Aaron Diamond Foundation Unmasks HIV’s Weak Spots

In 1985 the Aaron Diamond Foundation was founded in New York City to honor the eponymous real-estate developer, who passed away suddenly of a heart attack in 1983, by his wife Irene. When Irene and Aaron decided to give most of their assets to their foundation, they committed to blasting its funds out intensively within about a decade of either’s death, with the aim of making fast progress against targeted ills. When the funding of the foundation was all settled, one of the first places that Irene Diamond’s gaze settled was the alarming new AIDS epidemic that was just beginning to ravage her hometown of New York City.

HIV had been identified as the cause of AIDS in 1983, and early hopes for a vaccine, treatment, or cure for the disease faded quickly. The Diamond Foundation and other New York City funders felt that “an effort was necessary to bring the city closer to its level of responsibility as the epicenter of the AIDS epidemic in the United States.” So plans were laid for the Aaron Diamond AIDS Research Center, which opened in 1991 and immediately dove into high-level research under the direction of David Ho, a prominent microbiologist Irene Diamond selected to be director. By the time the foundation closed down at the end of 1996, it had invested $220 million and become the largest private supporter of AIDS research in the U.S.

The Diamond Center’s scientific accomplishments are legion. ADARC did some of the most important basic research at the molecular level on what made the AIDS virus so tenacious. The center identified a gene mutation that confers immunity to HIV. Diamond clinicians championed anti-retroviral “cocktails” that by combining medications were able to suppress HIV infection to undetectable levels. Combination therapy is expensive, though, and HIV’s ability to evade and adapt to immune defenses meant that a constant flow of improved and augmented cocktails was necessary, so ADARC researchers helped propel more than two dozen different drugs through the development pipeline. As a result, the death rate from HIV in America is now one fifth of what it was 20 years ago.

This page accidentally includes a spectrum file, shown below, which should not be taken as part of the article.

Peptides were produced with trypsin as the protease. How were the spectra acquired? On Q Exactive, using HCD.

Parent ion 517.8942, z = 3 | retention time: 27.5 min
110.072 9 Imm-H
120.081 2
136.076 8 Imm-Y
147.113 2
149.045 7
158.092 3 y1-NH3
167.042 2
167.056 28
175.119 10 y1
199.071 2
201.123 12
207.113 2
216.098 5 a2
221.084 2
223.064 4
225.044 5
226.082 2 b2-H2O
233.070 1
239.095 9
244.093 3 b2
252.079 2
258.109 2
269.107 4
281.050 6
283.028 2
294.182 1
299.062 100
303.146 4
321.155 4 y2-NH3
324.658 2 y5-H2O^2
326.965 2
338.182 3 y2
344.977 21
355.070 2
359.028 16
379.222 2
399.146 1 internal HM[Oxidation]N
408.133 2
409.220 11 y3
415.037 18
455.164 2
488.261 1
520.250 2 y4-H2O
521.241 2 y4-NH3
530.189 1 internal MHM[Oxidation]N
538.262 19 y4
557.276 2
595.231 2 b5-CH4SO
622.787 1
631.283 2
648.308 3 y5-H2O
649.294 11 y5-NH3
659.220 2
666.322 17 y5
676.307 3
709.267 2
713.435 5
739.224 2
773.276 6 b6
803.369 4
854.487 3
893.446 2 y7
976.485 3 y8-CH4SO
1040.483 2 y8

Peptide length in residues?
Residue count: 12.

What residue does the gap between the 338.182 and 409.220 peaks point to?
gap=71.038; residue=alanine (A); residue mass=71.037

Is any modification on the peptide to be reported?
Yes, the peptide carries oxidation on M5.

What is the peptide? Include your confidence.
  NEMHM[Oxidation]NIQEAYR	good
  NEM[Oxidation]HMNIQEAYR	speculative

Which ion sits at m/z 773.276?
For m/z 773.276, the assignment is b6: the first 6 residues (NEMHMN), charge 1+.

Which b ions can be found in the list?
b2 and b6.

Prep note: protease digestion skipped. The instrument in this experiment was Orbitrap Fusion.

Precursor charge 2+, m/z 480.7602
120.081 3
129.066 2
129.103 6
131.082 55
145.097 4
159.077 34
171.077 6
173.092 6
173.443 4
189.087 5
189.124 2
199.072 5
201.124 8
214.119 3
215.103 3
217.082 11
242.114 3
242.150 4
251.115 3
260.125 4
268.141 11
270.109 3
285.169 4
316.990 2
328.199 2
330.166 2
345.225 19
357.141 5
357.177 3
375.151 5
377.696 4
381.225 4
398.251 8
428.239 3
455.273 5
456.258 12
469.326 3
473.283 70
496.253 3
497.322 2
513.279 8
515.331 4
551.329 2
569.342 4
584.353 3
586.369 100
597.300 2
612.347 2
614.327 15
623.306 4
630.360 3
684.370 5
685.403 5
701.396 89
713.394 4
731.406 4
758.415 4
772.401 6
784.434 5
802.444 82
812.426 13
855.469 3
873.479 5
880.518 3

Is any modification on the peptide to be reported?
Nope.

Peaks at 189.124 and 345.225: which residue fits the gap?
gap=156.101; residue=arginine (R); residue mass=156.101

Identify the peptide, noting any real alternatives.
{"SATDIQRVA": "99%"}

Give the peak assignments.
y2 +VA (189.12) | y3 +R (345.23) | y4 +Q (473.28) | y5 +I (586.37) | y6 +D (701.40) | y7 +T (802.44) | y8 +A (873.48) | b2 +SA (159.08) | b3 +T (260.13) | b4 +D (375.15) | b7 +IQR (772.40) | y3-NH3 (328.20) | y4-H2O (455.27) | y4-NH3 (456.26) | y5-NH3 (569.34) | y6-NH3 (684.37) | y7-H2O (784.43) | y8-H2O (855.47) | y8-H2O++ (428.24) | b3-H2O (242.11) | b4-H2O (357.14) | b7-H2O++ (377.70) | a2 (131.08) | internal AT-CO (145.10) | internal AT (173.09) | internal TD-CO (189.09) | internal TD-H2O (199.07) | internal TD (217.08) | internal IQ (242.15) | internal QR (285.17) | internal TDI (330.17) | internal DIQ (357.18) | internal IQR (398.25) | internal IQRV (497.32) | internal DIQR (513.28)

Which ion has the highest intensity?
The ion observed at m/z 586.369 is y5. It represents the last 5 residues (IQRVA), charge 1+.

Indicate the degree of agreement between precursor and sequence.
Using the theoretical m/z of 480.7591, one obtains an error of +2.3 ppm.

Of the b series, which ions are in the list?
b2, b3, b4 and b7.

The center also did important work on prevention. Its major project in China, for instance, demonstrated that the rate of transmission of HIV from mothers to infants could be reduced from over 30 percent to less than 1 percent. Diamond researchers also pursued various HIV vaccination strategies right through the stage of clinical trials, including some work funded by the Gates Foundation using very innovative techniques.

Though never numbering more than about 75 researchers, its no-strings philanthropic funding gave the Diamond Center a nimbleness, speed, and tolerance for risk that allowed it to repeatedly precede and outperform government labs. By the time the Diamond funds were spent down, the center had developed a broad base of support. It remains the largest private AIDS research organization in the world, with a clinical relationship with Rockefeller University. In 1996, the year the Diamond Foundation closed, Time magazine selected ADARC’s director as its Man of the Year, in recognition of the center research that saved millions of lives.